(σφαῖρα). (1) A ball. Ballplaying was a very favourite occupation among both Greeks and Romans, though regarded less as a game than as an exercise for strengthening the muscles and cultivating suppleness of limb. The earliest mention of such an exercise is found in two passages of the Odyssey (vi. 100; viii. 370). In the second passage, ball-tossing is an adjunct of the dance, and this choric ball-play was very popular at Sparta (Athen. i. 24 b), and long survived. In the Athenian gymnasia a special room (σφαιριστήριον) was devoted to this and similar exercises with balls. The practice was introduced at Rome only in the later days of the Republic ( Sat.ii. 2 Sat., 10), but when once established it took a strong hold on persons of all classes and of all ages—old men as well as boys adopting it (Seneca, De Brev. Vit. 13; Sueton. Aug.83; Pliny , Epist. iii. 1, 8).
The different kinds of balls in use were as follows: (
The following are the principal technical terms used in playing ball: διδόναι, βάλλειν, ἀφιέναι,
Games at Ball (σφαιρομαχίαι). (
(b) Harpastum (or, by the older name, Pheninda; in Athen. and Eustath. φαινίνδα: in Clem. Alex. φενίνδα: in Etym. Mag. φεννίς, φενίνδα, φενακίνδα). This game cannot with certainty be reconstructed, but the following seems to us an outline most consistent with our authorities. (Galen, περὶ τῆς σμικρᾶς σφαίρας: Sidon. Apoll. v. 17; Mart.iv. 19; vii. 32; xiv. 48; Athen. i. p. 25; Eustath. l. c.; Poll.ix. 105). There were clearly two sides, for Galen lays stress on the fact that there is emulation (φιλοτιμία), which exercises the ψυχή, as well as movements which exercise the limbs and the eye: there are presumably base-lines as goals, without which it is hard to understand what he says about generalship (στρατηγία), and positions won and lost. The ground was then probably rectangular, the two ends being base-lines, and it was divided by a line in the centre (
(c) Trigon. In this favourite game of the Romans there were no “sides,” but each played for himself; still it was a legitimate game, played for winning and losing. The following description may, as it seems to us, best meet the accounts which we have: There were three players standing in the form of an equilateral triangle. Each player had one ball to start with, and played for his own score. He would wish both his fellowplayers to miss their strokes, and drop the ball as often as possible. He might send his ball to either player (presumably there was some rule about sending it fairly within their reach), and he might do so either by catching the ball which came to him and throwing it, or by “fiving” it, so as either to strike it back to the sender (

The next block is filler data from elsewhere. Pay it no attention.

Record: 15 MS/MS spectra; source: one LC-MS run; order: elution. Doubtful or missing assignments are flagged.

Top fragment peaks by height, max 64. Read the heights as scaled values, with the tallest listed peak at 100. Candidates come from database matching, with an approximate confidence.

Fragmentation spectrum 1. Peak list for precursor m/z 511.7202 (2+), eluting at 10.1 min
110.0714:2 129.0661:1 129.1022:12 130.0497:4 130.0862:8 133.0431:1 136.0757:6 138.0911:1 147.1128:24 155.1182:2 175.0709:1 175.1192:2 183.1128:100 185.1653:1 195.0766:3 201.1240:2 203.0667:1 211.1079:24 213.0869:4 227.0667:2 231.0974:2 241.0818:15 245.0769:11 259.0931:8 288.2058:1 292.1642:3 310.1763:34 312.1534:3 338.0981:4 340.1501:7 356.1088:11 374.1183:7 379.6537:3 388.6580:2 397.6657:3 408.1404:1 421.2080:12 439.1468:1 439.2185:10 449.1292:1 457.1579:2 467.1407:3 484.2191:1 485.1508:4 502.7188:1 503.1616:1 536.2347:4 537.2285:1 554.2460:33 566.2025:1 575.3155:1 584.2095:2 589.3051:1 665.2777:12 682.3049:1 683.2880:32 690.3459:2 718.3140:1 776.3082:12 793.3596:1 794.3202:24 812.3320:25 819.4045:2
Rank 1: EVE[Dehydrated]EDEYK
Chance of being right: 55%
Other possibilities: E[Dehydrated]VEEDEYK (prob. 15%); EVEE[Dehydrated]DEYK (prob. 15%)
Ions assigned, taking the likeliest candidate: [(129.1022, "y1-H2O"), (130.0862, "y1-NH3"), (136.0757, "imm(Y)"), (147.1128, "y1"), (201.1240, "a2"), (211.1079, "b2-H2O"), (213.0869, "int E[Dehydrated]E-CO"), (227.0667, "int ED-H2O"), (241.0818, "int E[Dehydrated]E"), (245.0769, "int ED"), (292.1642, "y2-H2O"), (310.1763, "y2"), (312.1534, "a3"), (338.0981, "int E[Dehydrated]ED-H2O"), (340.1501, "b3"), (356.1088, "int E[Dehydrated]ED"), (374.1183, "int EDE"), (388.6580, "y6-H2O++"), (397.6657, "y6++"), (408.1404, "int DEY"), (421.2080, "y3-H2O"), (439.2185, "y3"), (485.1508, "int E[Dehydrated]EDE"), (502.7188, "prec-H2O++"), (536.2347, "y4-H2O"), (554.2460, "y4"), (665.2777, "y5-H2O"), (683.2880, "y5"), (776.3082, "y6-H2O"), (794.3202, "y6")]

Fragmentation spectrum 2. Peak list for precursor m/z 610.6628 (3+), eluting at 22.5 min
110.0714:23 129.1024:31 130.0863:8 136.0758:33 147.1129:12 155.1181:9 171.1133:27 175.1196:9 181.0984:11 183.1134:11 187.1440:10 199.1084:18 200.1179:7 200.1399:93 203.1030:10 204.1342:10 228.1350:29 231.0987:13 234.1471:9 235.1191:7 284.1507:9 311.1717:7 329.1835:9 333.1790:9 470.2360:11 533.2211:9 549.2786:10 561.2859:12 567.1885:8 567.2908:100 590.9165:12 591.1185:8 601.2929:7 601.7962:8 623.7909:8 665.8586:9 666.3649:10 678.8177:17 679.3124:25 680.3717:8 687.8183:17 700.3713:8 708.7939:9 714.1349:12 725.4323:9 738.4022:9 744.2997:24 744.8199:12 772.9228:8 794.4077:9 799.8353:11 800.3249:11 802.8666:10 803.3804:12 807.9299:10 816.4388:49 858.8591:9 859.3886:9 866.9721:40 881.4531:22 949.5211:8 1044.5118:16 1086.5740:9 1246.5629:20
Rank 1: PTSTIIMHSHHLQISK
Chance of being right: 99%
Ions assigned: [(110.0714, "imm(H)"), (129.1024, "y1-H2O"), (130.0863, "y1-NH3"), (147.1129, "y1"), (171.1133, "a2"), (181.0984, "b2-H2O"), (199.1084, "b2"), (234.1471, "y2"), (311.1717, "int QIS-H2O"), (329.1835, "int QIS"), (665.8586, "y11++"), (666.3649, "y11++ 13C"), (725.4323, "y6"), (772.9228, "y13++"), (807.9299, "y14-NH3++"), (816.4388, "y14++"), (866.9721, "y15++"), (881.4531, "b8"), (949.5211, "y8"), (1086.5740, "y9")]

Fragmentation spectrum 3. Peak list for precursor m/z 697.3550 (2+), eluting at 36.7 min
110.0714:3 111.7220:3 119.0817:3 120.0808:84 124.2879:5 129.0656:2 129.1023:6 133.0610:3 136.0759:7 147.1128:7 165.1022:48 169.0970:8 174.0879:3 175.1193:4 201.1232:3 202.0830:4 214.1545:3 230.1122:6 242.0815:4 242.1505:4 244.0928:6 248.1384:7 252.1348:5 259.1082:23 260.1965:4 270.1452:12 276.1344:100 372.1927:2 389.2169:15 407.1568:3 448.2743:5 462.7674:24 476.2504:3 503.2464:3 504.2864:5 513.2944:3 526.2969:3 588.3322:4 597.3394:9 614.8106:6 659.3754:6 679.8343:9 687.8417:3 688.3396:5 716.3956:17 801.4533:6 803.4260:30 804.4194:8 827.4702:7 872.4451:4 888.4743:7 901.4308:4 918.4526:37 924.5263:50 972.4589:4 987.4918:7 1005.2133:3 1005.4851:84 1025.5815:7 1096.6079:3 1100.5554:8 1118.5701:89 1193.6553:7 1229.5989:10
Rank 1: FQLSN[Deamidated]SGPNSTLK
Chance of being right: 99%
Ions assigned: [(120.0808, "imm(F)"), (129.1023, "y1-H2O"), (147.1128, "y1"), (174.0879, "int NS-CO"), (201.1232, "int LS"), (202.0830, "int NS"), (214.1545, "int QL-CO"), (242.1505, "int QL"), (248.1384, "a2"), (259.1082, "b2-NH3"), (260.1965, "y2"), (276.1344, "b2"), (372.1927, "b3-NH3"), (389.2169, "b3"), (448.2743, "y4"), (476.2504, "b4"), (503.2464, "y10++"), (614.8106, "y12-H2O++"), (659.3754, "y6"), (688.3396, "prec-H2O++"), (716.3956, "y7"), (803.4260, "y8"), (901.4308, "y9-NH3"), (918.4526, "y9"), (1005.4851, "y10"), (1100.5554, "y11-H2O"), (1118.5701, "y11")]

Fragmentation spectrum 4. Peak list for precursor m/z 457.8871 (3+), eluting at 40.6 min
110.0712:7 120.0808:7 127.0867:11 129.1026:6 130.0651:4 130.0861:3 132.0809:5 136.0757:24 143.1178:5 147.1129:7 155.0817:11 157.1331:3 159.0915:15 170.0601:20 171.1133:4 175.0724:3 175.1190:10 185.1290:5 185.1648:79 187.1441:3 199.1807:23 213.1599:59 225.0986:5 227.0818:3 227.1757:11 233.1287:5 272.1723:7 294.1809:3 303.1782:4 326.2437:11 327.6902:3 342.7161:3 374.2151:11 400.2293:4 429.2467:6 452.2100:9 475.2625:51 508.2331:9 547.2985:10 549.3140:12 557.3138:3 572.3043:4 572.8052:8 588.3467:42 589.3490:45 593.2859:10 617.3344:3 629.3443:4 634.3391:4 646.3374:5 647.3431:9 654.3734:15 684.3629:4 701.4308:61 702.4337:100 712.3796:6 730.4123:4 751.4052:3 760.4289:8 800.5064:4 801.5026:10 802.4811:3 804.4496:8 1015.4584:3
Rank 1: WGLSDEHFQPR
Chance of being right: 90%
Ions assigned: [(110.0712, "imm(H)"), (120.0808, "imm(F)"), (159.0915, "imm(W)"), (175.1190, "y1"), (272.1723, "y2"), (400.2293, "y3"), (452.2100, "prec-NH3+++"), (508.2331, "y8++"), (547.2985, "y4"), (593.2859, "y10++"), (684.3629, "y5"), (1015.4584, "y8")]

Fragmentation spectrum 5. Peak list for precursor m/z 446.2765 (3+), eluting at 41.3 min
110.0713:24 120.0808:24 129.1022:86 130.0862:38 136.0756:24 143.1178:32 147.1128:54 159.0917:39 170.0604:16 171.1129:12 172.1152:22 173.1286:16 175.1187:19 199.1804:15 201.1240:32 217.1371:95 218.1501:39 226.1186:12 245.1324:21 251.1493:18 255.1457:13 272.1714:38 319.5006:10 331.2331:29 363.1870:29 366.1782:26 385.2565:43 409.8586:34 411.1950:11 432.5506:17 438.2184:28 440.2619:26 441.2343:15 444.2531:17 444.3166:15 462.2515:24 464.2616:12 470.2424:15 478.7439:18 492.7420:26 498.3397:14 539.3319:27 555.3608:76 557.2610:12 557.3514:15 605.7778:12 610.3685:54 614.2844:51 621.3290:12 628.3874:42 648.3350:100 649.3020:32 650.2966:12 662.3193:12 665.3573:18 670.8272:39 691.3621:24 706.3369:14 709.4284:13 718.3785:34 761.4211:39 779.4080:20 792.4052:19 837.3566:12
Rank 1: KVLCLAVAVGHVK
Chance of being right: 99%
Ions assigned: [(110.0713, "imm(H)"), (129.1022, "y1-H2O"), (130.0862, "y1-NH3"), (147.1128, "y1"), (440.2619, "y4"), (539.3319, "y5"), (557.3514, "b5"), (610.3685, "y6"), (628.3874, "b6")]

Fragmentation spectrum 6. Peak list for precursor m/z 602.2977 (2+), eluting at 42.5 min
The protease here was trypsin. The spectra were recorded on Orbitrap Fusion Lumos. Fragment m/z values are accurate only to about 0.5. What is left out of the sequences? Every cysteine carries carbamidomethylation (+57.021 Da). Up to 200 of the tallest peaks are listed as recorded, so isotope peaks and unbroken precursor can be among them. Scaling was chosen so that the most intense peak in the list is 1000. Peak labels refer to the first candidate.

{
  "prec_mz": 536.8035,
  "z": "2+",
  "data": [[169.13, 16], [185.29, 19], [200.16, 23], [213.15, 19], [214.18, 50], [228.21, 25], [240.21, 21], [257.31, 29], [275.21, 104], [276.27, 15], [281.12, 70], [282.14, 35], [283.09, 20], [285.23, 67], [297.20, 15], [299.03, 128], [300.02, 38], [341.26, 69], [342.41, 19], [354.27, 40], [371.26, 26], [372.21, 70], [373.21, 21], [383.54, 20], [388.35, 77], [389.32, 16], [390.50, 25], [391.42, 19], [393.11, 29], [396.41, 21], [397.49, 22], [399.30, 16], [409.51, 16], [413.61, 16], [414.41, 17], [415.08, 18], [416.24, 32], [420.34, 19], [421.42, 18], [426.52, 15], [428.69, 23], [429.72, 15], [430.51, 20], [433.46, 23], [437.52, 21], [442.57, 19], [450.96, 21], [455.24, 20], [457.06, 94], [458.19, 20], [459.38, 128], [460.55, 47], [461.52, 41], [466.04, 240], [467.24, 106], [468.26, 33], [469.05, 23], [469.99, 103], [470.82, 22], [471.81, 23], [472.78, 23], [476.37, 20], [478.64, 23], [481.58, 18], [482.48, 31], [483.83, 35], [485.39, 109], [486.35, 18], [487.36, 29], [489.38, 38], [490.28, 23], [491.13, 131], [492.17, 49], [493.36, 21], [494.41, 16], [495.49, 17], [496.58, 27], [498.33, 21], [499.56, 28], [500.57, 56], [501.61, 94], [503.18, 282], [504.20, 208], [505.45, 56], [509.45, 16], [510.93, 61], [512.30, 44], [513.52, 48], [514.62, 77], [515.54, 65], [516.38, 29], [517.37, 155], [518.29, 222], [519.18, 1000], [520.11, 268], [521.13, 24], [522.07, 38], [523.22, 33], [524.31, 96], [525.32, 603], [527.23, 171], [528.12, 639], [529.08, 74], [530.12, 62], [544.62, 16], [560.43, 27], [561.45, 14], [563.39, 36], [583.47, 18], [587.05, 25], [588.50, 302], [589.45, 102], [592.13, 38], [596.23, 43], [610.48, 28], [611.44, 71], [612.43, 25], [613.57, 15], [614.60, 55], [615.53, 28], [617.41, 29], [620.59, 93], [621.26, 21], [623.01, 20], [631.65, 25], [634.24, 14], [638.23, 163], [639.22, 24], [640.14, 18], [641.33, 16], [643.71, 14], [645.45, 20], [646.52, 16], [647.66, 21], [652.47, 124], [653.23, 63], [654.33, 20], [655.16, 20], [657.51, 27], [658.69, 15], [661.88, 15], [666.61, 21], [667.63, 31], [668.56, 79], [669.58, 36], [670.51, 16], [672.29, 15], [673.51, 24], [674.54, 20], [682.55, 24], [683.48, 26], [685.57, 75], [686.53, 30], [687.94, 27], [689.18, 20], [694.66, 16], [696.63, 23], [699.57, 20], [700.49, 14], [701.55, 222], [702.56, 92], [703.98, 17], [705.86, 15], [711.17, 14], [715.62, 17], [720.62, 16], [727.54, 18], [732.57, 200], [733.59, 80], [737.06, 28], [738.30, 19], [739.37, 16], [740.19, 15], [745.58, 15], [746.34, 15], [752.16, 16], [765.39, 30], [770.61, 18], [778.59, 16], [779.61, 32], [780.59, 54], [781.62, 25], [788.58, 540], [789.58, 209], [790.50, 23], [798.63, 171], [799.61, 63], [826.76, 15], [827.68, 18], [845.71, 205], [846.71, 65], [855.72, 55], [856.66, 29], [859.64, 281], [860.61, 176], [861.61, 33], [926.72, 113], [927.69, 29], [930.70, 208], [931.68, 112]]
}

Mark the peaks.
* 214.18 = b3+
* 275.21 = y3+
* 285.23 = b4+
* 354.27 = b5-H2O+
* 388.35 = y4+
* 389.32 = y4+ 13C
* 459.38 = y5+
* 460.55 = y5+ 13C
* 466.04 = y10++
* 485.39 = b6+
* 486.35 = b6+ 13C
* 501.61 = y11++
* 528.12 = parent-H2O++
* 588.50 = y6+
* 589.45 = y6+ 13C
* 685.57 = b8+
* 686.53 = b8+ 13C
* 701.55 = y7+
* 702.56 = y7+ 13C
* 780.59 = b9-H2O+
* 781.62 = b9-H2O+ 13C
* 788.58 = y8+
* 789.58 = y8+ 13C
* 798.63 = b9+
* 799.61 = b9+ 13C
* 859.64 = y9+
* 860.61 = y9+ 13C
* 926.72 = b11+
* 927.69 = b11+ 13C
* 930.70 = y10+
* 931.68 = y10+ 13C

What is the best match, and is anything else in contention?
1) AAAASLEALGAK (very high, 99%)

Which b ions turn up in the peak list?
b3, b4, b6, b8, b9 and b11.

（d) In very late times (i. e. in the Byzantine Period) a game of ball was played on horseback bearing a strong resemblance to our modern “polo” (Cinnamus, Hist.vi. 4). It was confined chiefly to princes and the higher nobles, who took sides and struck at a leather ball with a sort of curved stick provided with a catgut network, the object being for each party to drive the ball over the opponents' base-line (πέρας).
There is an interesting wall-inscription from Pompeii which has been variously interpreted. It is an announcement of a ball-game, and reads as follows, the punctuation being that preferred by the present writer:
Amianthus, Epaphra, Tertius ludant cum Hedysio. Iucandus Nolanus petat. Numerent Citus et Iacus. Amianthus.
In this game, Hedysius is the
See Becq de Fouquières, Les Jeux des Anciens (1873); Marquardt, De Sphaeromachiis Veterum (1876); and Grasberger, Erziehung und Unterricht, pp. 88 foll. (1880).
(2) A balloting-ball; employed as a means for selecting what judge should try a cause, and prevent the packing of the bench against the interest of either party. For this purpose a certain number of balls, with the names of different judges inscribed on them, were put into a box, and thence drawn out by lot ( Prop.iv. 11Prop., 20; Ascon. Argument. Milon.).
(3) An effigy made out of old pieces of cloth stuffed with hay and employed to try the temper of some animals, bulls and buffaloes, when baited; or to infuriate them if they appeared tame and
Harry Thurston Peck , Harpers Dictionary of Classical Antiquities (Trustees of Tufts University, New York) [word count] [harpers_cls_ant16].